Within the top blocklisted resources, we found a number of domains related to the massive WordPress campaign our team has been tracking for several years.
This campaign largely aims to redirect users to spam, malware and scam sites. Nearly all of the domains listed below were present in siteurl/home database infections or in injections targeting wp_post content in WordPress environments.
To dig a bit deeper, we analyzed the top blocklisted resources for this ongoing campaign.
One prevalent theme that differed from previous years was the high prevalence of .ga (Gabon) and .tw (Taiwan) domains used in redirect campaigns. These top-level domains have become very popular among attackers due to lack of active regulation and domain ownership restrictions.
SEO spam accounted for 34.45% of the infected websites scanned with SiteCheck in 2021. Since this number was so significant, we dug a bit deeper to break down the types of spam found on these compromised environments.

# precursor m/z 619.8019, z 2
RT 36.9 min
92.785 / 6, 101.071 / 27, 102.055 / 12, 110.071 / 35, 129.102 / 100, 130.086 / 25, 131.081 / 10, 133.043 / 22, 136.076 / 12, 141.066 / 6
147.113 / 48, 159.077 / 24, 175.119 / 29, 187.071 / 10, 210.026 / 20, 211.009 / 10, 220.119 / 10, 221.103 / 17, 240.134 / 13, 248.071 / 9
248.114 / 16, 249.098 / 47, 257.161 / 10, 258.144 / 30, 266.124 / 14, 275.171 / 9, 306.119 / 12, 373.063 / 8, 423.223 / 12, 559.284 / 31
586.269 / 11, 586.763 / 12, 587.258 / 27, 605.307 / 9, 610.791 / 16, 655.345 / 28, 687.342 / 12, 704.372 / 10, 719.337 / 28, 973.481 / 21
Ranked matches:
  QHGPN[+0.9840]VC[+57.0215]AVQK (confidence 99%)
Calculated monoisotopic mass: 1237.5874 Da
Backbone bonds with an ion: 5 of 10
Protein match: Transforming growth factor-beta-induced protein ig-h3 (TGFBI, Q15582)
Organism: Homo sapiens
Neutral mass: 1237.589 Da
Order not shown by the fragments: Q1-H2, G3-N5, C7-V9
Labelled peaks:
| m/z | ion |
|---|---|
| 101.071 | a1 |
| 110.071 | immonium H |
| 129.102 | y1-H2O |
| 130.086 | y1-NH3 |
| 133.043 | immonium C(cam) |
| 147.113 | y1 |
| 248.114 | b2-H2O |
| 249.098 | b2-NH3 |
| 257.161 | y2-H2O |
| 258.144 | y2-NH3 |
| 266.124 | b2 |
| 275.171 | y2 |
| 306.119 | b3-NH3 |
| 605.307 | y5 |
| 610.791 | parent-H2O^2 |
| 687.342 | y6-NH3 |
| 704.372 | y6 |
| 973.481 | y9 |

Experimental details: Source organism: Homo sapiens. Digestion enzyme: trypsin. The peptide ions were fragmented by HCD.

Our analysis of the top ten SEO spam signatures for SiteCheck revealed a few prevalent themes.
Unsurprisingly, the most common theme was related to pharmaceuticals with 28.03% of SEO spam content found to be related to themes like Viagra and Cialis. This indicates that despite the long legal battles fought by pharmaceutical companies against spammers, knock-off drugs continue to be an important source of revenue for attackers.
A predominant number of signatures were also found relating to Japanese SEO spam (22.13%). These ongoing SEO Japanese Spam campaigns pollute victim’s website search results with knock-off designer goods.
At its core, maintaining a good security posture comes down to a few core principles: keep your environment updated and patched, use strong passwords, exercise the principle of least privilege, and leverage a web application firewall WAF to filter malicious traffic.
Check out the full hacked website report to get the entire story on our 2021 research and remediation analysis!